Today in Labor History – October 18th

Shoemakers in Boston

The “Shoemakers of Boston” – the first labor organization in what would later become the United States – was authorized by the Massachusetts Bay Colony. – 1648

New York City agrees to pay women school teachers a rate equal to that of men. – 1911

The IWW Colorado Mine strike occurred on this date. It was the first time all coal fields were out. – 1927

[bctt tweet=”58,000 Chrysler Corporation workers struck for wage increases. – 1939″ username=”VoicesOfLabor”]

The United Packinghouse Workers of America (UPWA) was formed as a self-governing union, an outgrowth of the CIO’s Packinghouse Workers Organizing Committee. UPWA merged with the Meat Cutters union in 1968, which merged with the Retail Clerks in 1979 to form the United Food and Commercial Workers (UFCW). – 1943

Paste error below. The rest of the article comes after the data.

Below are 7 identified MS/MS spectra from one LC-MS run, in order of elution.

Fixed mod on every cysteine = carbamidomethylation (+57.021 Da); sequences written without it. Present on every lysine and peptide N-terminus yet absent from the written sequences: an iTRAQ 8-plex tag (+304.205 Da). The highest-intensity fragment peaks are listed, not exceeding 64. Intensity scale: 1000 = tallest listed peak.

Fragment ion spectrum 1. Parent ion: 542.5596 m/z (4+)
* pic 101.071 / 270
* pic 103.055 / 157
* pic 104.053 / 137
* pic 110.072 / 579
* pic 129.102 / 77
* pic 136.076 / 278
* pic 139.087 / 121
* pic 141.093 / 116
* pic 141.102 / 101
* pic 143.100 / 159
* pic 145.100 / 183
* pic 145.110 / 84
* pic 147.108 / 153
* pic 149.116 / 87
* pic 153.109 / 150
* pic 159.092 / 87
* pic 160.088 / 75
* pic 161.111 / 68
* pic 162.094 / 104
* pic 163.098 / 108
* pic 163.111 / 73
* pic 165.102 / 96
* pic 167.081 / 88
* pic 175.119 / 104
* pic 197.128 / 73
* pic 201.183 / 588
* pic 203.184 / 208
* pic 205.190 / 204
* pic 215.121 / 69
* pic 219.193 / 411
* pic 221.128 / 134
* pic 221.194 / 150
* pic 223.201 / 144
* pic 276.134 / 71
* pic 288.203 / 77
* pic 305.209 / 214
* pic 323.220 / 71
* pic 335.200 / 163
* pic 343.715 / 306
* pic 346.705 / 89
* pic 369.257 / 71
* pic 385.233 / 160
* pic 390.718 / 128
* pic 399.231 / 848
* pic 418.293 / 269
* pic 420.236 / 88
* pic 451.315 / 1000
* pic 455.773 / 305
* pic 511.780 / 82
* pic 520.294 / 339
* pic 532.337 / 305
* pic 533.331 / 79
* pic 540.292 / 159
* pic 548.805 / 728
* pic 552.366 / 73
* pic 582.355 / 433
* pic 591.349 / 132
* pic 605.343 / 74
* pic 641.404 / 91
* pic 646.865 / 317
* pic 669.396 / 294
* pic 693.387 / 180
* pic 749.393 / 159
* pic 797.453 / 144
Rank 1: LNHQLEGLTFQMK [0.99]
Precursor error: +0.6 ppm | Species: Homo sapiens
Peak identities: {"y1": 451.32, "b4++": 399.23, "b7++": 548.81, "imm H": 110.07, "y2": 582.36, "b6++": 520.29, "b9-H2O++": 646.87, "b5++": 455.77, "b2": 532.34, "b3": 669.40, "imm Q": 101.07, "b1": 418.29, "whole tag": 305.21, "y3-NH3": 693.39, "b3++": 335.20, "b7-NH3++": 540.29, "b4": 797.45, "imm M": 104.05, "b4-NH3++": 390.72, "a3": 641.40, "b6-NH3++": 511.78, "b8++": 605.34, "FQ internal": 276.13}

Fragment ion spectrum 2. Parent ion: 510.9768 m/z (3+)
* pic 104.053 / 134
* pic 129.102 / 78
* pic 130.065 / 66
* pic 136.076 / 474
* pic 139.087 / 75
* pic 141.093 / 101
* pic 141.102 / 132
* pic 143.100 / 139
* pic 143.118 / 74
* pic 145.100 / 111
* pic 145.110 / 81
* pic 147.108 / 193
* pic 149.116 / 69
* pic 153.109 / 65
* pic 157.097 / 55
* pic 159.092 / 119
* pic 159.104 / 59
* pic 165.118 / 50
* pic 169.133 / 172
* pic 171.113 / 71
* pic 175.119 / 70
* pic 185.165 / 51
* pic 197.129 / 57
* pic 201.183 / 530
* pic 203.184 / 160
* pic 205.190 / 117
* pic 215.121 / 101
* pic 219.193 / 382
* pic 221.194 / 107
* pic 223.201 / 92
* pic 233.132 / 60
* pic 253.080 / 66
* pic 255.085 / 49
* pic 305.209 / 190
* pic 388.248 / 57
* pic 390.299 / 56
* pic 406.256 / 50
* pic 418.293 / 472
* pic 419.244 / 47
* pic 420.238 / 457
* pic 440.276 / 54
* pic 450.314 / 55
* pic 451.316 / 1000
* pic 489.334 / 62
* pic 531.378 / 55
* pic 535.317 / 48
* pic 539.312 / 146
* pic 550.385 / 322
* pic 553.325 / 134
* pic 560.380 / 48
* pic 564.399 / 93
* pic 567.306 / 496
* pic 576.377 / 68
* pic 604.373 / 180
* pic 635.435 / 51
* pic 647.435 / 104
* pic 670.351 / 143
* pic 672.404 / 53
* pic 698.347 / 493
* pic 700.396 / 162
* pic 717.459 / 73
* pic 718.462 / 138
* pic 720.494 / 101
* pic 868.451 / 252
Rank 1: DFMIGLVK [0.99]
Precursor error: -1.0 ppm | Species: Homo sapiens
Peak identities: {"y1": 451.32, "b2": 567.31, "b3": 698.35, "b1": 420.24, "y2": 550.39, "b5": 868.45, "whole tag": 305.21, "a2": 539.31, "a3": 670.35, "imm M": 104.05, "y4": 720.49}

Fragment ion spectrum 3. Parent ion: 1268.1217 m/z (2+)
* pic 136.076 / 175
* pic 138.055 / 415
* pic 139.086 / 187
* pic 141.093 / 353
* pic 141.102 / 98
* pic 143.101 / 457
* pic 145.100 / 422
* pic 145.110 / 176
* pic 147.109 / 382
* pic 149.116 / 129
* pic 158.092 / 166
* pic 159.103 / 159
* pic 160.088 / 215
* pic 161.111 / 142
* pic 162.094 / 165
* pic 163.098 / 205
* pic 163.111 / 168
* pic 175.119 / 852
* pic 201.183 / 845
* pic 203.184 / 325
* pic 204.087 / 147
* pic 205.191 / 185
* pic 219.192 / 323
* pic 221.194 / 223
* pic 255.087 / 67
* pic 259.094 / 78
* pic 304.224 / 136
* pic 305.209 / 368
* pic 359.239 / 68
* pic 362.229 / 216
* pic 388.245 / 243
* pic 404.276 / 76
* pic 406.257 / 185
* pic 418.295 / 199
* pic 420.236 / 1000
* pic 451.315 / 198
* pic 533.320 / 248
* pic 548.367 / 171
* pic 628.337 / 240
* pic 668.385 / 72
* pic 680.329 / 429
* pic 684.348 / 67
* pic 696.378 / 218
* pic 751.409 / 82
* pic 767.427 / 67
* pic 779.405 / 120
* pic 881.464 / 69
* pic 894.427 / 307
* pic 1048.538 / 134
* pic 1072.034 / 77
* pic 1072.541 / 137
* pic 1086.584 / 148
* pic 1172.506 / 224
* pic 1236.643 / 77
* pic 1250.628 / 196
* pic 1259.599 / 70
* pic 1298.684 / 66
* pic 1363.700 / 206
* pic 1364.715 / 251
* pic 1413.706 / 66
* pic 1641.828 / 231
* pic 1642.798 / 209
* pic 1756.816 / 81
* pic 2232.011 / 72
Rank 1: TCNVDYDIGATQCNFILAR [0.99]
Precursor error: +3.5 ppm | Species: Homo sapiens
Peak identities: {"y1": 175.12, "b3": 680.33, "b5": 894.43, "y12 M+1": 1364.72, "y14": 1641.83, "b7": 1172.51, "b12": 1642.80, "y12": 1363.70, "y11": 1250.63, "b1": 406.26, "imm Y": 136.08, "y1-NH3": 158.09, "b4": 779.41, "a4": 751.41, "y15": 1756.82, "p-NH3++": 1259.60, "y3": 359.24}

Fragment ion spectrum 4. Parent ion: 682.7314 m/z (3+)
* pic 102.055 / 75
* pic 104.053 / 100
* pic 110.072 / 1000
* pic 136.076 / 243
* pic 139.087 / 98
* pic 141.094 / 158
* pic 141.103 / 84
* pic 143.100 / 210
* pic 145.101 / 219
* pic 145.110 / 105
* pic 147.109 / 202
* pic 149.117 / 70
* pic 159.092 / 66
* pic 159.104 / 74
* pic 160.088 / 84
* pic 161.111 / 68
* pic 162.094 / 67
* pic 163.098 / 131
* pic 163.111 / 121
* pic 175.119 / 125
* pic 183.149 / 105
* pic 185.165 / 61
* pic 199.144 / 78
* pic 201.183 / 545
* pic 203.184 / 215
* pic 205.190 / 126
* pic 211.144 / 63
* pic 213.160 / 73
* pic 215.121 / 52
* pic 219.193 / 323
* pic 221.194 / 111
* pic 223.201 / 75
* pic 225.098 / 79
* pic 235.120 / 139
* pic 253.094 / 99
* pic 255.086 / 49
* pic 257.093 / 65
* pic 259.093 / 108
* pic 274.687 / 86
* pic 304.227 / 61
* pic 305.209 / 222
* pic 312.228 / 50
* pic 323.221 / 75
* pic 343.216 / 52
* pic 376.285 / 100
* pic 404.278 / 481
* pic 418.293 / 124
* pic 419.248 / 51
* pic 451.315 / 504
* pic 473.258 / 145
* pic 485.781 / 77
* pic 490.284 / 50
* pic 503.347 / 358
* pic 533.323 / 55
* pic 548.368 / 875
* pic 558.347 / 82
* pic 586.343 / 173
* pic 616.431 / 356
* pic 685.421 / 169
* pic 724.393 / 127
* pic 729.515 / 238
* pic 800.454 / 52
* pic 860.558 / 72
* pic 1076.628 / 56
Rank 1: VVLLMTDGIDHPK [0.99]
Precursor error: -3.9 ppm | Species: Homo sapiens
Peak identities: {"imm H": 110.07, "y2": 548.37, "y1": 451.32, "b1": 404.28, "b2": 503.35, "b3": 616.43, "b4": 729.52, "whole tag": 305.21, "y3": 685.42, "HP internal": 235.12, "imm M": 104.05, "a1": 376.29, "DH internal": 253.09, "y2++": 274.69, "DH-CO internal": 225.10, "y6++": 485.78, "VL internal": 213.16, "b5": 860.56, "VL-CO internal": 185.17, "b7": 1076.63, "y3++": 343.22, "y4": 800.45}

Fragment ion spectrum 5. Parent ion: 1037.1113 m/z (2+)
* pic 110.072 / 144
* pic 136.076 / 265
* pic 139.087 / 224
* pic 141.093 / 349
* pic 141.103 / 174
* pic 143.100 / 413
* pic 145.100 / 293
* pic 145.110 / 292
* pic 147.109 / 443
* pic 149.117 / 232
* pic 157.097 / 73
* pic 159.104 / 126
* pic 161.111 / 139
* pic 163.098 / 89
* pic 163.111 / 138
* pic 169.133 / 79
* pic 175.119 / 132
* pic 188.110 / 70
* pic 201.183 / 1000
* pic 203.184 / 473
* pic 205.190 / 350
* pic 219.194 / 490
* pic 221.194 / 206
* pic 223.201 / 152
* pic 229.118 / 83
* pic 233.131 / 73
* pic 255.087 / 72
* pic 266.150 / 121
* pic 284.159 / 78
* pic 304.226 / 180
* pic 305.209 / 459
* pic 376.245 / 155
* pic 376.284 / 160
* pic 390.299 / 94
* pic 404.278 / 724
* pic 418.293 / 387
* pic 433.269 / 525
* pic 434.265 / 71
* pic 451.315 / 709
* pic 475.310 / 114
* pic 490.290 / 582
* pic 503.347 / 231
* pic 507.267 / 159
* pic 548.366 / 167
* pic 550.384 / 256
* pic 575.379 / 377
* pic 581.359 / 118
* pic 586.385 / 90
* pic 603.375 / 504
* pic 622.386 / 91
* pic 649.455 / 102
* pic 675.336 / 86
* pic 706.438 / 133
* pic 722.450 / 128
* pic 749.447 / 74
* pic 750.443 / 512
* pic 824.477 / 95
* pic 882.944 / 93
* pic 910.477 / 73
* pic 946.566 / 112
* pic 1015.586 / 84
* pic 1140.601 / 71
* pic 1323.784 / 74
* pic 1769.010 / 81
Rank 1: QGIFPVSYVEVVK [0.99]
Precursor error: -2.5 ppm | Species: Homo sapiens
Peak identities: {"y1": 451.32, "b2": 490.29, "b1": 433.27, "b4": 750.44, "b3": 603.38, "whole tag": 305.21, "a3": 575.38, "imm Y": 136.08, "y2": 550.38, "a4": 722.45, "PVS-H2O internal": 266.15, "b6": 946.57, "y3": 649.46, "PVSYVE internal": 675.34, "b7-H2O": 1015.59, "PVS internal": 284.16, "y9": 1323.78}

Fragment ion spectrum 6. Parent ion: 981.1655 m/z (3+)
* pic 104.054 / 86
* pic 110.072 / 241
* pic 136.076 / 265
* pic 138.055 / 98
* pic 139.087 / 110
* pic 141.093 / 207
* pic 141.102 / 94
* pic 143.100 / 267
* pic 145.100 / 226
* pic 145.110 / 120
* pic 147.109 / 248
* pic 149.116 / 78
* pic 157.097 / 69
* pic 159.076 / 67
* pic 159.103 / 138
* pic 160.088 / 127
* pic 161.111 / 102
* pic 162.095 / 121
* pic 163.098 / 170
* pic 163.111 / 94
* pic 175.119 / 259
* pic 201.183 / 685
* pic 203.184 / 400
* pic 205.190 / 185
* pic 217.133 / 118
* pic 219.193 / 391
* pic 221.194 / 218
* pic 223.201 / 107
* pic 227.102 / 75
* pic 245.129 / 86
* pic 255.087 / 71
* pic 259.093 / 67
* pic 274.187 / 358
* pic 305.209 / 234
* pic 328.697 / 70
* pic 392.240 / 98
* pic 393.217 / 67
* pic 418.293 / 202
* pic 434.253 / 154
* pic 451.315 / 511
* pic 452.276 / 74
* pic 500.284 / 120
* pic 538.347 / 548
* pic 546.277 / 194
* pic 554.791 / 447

GM agreed to hire more women and minorities for five years as part of a settlement with the Equal Employment Opportunity Commission – 1983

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